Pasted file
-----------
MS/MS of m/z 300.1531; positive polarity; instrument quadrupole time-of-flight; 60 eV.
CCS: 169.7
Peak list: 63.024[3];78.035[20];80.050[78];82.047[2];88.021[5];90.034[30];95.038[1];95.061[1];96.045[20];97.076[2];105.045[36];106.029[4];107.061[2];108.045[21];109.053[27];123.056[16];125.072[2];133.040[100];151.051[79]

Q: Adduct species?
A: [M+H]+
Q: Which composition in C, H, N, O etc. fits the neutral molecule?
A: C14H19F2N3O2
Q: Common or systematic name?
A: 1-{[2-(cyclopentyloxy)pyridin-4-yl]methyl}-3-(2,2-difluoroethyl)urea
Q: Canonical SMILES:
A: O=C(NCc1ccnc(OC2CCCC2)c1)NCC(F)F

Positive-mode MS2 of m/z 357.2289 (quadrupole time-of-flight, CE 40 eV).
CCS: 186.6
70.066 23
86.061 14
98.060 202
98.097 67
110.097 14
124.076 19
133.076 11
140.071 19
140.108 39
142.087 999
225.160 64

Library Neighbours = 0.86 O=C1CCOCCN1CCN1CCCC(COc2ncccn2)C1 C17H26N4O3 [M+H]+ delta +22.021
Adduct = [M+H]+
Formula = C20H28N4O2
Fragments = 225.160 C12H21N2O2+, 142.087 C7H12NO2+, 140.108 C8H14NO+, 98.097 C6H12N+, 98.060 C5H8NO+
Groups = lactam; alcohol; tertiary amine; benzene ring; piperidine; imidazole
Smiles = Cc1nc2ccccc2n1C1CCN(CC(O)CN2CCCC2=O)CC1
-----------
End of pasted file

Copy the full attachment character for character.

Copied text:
MS/MS of m/z 300.1531; positive polarity; instrument quadrupole time-of-flight; 60 eV.
CCS: 169.7
Peak list: 63.024[3];78.035[20];80.050[78];82.047[2];88.021[5];90.034[30];95.038[1];95.061[1];96.045[20];97.076[2];105.045[36];106.029[4];107.061[2];108.045[21];109.053[27];123.056[16];125.072[2];133.040[100];151.051[79]

Q: Adduct species?
A: [M+H]+
Q: Which composition in C, H, N, O etc. fits the neutral molecule?
A: C14H19F2N3O2
Q: Common or systematic name?
A: 1-{[2-(cyclopentyloxy)pyridin-4-yl]methyl}-3-(2,2-difluoroethyl)urea
Q: Canonical SMILES:
A: O=C(NCc1ccnc(OC2CCCC2)c1)NCC(F)F

Positive-mode MS2 of m/z 357.2289 (quadrupole time-of-flight, CE 40 eV).
CCS: 186.6
70.066 23
86.061 14
98.060 202
98.097 67
110.097 14
124.076 19
133.076 11
140.071 19
140.108 39
142.087 999
225.160 64

Library Neighbours = 0.86 O=C1CCOCCN1CCN1CCCC(COc2ncccn2)C1 C17H26N4O3 [M+H]+ delta +22.021
Adduct = [M+H]+
Formula = C20H28N4O2
Fragments = 225.160 C12H21N2O2+, 142.087 C7H12NO2+, 140.108 C8H14NO+, 98.097 C6H12N+, 98.060 C5H8NO+
Groups = lactam; alcohol; tertiary amine; benzene ring; piperidine; imidazole
Smiles = Cc1nc2ccccc2n1C1CCN(CC(O)CN2CCCC2=O)CC1